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Power Hour: Soybeans Climb on Increased Demand From China

February 19, 2013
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By Tony C. Dreibus and Whitney McFerron, Copyright 2013 Bloomberg.
 

Soybean futures rose the most this month on signs of improved demand from China and mounting concern that rains missed crops in the driest parts of Argentina. Corn and wheat prices fell.

U.S. exporters sold 120,000 metric tons of soybeans to China, the world’s largest buyer, the U.S. Department of Agriculture said today. Rain and thunderstorms in Argentina, the world’s largest exporter after the U.S. and Brazil, probably missed north-central and northwest Buenos Aires, forecaster Telvent DTN said in a report today.

"Traders are optimistic we’re going to see a surge in soybean sales," with China resuming purchases after the weeklong New Year holiday, Dewey Strickler, the president of Ag Watch Market Advisers in Franklin, Kentucky, said by telephone. "There were some rains in Argentina, but traders were disappointed with the coverage."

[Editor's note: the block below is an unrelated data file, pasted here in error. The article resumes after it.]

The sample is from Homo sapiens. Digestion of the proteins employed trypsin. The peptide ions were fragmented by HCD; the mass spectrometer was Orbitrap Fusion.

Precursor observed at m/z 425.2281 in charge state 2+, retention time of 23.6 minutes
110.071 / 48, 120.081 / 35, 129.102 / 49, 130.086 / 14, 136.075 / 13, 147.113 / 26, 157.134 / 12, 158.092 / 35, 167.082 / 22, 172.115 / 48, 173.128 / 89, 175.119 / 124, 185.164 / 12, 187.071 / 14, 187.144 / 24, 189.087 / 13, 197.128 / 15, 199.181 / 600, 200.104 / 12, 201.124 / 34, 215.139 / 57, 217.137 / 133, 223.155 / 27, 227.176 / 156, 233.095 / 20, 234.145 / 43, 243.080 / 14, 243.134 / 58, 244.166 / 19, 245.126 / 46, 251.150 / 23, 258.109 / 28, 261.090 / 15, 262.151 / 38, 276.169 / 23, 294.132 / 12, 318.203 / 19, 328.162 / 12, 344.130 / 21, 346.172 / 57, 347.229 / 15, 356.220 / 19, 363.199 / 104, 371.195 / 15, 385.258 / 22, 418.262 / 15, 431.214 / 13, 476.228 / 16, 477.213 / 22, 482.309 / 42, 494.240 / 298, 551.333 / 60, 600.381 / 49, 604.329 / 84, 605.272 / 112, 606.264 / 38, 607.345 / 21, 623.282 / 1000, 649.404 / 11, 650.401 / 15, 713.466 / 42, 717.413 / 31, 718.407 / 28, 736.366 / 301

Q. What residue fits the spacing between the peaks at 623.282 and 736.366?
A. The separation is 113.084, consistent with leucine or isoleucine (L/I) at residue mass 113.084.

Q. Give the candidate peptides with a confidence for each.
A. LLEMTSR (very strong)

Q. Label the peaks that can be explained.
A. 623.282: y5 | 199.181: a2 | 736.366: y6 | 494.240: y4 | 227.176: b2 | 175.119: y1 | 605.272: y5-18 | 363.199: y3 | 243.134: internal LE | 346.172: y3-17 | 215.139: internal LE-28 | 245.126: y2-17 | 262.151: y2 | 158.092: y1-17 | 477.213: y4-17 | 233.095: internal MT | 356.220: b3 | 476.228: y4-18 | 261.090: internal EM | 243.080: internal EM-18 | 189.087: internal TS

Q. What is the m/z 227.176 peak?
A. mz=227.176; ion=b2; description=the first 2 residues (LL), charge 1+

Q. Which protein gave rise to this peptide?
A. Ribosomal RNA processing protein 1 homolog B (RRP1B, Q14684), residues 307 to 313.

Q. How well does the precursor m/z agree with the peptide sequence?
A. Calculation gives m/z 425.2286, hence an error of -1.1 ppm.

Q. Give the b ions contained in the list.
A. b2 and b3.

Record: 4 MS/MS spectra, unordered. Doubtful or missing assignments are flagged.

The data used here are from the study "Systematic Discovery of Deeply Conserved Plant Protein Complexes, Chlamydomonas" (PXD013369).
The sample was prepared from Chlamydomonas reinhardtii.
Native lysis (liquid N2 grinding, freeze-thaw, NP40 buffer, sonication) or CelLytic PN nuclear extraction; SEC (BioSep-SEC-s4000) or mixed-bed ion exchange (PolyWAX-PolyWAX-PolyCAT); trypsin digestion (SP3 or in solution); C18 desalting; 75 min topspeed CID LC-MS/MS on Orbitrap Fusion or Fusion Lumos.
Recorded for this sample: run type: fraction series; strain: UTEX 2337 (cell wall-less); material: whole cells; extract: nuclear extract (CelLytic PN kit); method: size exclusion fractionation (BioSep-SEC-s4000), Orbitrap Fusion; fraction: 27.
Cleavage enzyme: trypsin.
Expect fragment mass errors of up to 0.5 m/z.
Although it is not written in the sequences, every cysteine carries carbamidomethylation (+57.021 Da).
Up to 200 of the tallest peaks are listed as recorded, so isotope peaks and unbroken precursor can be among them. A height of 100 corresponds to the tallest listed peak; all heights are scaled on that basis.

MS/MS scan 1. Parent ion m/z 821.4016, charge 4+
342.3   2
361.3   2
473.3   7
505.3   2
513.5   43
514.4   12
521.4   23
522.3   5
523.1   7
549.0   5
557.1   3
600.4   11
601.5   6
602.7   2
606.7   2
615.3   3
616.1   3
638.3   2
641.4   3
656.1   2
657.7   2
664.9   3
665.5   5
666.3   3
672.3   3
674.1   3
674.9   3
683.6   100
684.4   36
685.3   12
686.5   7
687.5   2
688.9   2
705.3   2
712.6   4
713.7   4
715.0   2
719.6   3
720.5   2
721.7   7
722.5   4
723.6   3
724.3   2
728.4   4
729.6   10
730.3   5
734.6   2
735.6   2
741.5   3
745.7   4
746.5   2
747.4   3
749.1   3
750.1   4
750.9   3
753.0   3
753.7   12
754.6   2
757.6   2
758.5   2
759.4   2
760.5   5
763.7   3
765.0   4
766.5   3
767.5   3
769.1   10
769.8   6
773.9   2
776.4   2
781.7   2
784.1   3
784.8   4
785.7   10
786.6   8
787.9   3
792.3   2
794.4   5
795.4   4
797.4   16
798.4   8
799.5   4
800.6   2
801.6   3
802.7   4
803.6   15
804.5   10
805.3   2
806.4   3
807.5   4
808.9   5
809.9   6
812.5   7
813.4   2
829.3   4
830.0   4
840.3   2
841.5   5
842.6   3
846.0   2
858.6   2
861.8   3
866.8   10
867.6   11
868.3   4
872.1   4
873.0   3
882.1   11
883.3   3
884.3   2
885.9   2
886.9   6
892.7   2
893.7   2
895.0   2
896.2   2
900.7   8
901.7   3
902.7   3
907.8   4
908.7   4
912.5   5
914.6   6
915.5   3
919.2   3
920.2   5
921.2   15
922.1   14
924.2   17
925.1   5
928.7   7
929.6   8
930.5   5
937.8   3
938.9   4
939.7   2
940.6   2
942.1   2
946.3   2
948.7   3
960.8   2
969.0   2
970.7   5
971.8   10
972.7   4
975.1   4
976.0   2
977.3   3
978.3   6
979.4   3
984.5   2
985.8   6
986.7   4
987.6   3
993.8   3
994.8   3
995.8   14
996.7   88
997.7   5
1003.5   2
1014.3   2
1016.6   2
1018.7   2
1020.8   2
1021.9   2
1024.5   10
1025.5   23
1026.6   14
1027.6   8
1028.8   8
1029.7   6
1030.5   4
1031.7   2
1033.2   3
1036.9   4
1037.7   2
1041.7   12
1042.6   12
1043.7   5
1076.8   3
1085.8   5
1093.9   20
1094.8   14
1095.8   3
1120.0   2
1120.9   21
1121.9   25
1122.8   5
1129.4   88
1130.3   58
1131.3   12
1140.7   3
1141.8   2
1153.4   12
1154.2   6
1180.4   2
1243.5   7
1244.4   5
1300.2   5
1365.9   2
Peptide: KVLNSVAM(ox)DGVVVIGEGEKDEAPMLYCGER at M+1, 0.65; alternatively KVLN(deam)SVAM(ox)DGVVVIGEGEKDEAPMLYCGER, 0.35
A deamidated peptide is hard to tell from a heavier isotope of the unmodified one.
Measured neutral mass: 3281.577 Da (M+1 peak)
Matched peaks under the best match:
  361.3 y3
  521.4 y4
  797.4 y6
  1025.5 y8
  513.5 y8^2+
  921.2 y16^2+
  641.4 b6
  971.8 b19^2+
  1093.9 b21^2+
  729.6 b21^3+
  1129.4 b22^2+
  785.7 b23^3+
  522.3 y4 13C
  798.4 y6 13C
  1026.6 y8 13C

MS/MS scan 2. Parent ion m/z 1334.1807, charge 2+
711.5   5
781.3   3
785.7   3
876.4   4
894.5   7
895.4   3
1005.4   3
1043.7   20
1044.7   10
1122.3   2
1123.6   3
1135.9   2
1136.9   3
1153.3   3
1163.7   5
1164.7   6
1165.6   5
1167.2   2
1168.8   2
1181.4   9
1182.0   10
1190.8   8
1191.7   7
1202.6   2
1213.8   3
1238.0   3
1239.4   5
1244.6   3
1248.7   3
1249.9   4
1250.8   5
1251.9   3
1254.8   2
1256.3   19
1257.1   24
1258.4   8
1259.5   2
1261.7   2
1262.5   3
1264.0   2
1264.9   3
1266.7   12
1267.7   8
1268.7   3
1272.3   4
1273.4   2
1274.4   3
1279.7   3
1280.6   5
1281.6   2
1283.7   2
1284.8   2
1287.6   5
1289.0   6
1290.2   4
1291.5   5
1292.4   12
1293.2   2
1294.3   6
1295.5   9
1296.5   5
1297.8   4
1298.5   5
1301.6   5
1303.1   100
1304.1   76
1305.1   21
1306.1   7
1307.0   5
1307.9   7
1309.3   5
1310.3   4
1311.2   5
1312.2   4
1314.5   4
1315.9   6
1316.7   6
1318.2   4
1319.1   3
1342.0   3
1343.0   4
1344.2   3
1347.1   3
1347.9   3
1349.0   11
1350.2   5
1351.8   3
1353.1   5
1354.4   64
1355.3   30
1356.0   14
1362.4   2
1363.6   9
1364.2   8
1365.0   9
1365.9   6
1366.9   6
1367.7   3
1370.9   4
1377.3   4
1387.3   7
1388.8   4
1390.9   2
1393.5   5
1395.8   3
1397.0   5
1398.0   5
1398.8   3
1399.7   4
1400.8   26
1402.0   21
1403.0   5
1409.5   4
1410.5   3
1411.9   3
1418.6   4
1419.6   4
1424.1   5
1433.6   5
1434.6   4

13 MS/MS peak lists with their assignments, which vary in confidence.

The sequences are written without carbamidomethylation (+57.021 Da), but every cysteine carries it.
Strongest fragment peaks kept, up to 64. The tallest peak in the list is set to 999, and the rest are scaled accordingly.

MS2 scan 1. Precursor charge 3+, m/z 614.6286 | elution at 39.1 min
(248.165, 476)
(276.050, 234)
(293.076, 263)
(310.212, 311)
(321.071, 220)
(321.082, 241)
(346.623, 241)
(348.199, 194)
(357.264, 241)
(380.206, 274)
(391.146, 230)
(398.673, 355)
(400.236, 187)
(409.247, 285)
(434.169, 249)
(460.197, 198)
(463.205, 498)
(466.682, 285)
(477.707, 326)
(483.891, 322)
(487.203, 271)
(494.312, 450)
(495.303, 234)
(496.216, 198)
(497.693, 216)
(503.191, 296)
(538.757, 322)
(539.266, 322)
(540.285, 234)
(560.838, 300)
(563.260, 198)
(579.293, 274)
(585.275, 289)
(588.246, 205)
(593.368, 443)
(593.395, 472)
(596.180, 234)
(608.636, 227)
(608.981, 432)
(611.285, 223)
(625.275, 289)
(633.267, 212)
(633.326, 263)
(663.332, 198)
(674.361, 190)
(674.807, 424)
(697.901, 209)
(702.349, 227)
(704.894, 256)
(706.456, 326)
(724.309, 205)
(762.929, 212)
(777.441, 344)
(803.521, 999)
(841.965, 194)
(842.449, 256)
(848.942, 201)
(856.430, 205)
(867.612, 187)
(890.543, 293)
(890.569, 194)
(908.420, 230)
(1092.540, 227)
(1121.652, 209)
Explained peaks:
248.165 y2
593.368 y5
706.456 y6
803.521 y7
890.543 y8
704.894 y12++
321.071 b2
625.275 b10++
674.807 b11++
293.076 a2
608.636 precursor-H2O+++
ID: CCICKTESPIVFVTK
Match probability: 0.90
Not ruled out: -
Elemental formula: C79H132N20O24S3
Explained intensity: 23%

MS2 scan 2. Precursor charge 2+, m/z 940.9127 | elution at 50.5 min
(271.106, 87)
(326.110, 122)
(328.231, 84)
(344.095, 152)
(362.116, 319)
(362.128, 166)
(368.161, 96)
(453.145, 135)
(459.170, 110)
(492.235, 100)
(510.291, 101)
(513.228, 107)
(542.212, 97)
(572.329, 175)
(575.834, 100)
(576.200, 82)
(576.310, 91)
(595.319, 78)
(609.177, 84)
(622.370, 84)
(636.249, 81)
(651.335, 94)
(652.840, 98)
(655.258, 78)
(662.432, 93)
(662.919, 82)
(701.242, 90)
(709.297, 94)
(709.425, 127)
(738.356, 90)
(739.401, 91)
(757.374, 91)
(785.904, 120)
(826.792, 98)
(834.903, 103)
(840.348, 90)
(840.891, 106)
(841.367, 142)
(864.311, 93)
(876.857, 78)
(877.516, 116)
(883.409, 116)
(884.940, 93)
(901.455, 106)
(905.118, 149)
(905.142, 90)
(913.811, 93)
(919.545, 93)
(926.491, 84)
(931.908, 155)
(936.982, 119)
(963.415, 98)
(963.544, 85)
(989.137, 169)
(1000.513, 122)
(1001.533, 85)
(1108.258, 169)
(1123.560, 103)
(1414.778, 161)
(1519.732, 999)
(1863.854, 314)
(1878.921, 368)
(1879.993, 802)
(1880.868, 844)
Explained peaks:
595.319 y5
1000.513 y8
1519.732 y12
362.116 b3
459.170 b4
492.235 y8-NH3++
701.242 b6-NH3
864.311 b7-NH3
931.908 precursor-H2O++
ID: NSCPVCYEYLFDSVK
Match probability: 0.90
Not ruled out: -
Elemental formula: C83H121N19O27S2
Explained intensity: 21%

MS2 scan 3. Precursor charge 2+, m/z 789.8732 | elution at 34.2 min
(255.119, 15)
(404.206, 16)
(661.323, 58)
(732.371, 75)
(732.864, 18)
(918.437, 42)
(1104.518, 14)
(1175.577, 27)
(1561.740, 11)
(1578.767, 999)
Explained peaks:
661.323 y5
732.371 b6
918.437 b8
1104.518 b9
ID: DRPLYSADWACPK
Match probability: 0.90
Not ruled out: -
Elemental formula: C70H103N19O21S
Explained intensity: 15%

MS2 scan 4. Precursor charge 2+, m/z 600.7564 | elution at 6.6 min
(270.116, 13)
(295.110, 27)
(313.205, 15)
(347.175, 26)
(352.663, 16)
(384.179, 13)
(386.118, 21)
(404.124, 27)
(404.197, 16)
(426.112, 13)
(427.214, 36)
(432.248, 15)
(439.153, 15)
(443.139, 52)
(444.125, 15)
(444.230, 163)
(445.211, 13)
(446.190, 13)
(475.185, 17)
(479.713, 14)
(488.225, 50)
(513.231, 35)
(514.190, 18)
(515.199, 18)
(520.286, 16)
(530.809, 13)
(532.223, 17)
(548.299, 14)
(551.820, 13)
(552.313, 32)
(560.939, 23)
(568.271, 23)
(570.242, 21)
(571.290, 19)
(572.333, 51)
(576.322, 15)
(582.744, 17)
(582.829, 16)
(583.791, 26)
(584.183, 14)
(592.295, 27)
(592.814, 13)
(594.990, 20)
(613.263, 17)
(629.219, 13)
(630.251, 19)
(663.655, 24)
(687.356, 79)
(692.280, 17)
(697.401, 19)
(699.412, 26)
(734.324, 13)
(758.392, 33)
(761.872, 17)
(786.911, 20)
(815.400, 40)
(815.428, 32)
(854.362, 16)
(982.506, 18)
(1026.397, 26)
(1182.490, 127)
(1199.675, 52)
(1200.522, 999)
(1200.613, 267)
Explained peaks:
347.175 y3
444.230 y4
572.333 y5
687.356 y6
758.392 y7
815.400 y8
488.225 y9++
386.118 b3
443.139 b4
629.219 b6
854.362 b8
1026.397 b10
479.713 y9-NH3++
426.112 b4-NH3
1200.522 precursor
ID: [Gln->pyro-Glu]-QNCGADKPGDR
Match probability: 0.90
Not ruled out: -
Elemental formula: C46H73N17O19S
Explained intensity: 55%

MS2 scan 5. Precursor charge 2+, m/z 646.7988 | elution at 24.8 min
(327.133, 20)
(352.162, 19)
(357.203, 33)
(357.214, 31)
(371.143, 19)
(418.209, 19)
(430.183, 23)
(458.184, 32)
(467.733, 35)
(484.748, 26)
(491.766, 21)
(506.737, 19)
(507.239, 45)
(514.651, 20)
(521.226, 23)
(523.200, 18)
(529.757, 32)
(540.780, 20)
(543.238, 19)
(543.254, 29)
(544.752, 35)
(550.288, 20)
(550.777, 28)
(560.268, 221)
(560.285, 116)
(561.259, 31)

Soybean futures for May delivery rose 1.8 percent to $14.4025 a bushel at 10:17 a.m. on the Chicago Board of Trade, heading for the biggest advance for a most-active contract since Jan. 30. Trading was 56 percent above the 100-day average for this time of day, according to figures compiled by Bloomberg. The market was closed yesterday for the Presidents Day holiday.

Farmers in Argentina are delaying sales on expectations that the depreciation of the peso against the dollar will accelerate, boosting revenue for exporters, Argentine newspaper Clarin reported yesterday. Farmers have sold 35 percent fewer soybeans from the coming harvest than they did at this time last year, Clarin said, citing Agriculture Ministry data.

Corn futures for May delivery fell 1.1 percent to $6.895 a bushel in Chicago. The price through Feb. 15 was down 5.9 percent since the end of January.

Soybean’s premium to corn has jumped to $7.50 a bushel after falling as low as $7.1325 on Feb. 12. The spread widened to $7.76 a bushel on Feb. 7.

Wheat futures for May delivery declined 1.7 percent to $7.36 a bushel in Chicago. The most-active contract through Feb. 15 was down 3.8 percent this year.

 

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